If you have lusted after a luscious scoop of Haagen Dazs strawberry cheesecake ice cream but have been put off by the price, scooping stations may be the answer. Distributors of imported brands are planning to set up scooping stations in a bid to make imported ice creams pocket friendly. Compared to buying 250ml or 500ml pack at Rs. 150 to 300, you will need to shell out much lesser for a single scoop served in fresh waffle cones. Just as we have warmed up to gelatos and sorbettos, ice cream distributors believe the strategy will work for imported brands.

“The high price (100ml of imported ice cream can cost between Rs. 60 and 100 compared to Rs. 20 to 30 for a domestic brand of the same quantity) is a deterrent,” believes Nicholas Paul, MD, Tan Business Ventures.

The search is on for ideal locations, such as Eat Street and a few malls, to open scooping stations. The organised ice cream industry in India has a turnover of over Rs. 2000 crore and is growing at the rate of 12 to 15 per cent annually. Despite this, we lag behind many other nations in per capita consumption of the sweet treat. We consume a little over 300 ml per person compared to the average of 23 litres in the US.

Right now, the sale of imported brands as against Indian varieties is an abysmal 7:1, points out B.V.K Raju of Q Mart Enterprises. “Imported varieties are sold only in select supermarkets going by the demography of the buyers,” he says. Snack-sized ice cream bars of Mars, Snickers and Bounty are sold faster than the others. While London Diary and Ben and Jerrry's are popular, brands like Movenpick and Haagen Dazs are picking up.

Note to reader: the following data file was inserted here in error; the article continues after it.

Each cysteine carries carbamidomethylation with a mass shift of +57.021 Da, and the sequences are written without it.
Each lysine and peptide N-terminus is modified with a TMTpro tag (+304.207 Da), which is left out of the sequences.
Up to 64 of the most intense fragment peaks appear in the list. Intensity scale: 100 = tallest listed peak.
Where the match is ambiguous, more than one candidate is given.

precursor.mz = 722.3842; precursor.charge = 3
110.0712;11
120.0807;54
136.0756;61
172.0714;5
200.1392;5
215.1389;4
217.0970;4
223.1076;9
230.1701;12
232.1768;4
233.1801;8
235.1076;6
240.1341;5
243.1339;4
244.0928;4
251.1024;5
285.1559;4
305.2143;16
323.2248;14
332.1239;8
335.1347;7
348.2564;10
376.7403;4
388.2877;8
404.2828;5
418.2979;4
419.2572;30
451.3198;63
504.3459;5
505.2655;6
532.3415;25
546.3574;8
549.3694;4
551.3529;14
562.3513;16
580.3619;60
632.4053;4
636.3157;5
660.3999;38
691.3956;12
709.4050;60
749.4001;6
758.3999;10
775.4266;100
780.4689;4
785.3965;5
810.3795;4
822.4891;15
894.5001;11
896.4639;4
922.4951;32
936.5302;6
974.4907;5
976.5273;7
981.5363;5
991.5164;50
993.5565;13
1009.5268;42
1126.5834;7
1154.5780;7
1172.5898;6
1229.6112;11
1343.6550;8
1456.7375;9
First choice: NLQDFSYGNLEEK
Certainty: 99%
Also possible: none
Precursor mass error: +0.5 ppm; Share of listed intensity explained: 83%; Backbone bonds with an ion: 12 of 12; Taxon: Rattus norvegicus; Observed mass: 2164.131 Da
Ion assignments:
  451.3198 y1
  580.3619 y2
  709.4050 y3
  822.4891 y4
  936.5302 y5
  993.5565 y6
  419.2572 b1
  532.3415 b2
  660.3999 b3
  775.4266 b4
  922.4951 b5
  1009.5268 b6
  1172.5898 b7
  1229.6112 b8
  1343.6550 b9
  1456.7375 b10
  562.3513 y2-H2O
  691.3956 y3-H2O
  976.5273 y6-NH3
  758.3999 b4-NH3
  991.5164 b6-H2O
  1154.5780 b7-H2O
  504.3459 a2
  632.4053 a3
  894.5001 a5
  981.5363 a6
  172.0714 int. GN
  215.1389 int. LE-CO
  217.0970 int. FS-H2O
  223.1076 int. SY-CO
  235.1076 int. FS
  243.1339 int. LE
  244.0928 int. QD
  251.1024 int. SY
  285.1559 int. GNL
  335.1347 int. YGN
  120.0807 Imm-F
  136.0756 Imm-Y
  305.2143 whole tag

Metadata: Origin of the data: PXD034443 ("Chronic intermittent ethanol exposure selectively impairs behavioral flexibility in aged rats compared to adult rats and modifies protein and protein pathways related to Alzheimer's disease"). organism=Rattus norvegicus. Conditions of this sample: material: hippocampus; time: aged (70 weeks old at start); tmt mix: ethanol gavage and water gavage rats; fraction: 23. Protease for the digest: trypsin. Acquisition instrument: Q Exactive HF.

The presence of regional brands makes the competition tougher. AP alone has more than 30 regional brands. And the flavours and varieties vary from the time-tested ones to the new low carb ice creams.

The prohibitive price of imported brands, says Nicholas, is unavoidable. “Importers pay high customs duty. And ice creams are imported in air conditioned refrigerated containers and kept in the port for 20-25 days before the customs clearance,” he says.

Summer is the best time to consume ice creams but not for distribution. Retailers are plagued by intermittent power failures and fluctuations. “Any break in the cold chain supply can damage 60 to 70 per cent of the stock; since much of the ice cream is air it becomes tricky. Plug-in freezers and chillers used in regular supermarkets are not ideal in case of power fluctuations, which can have a telling effect on the quality of the ice creams,” adds Raju.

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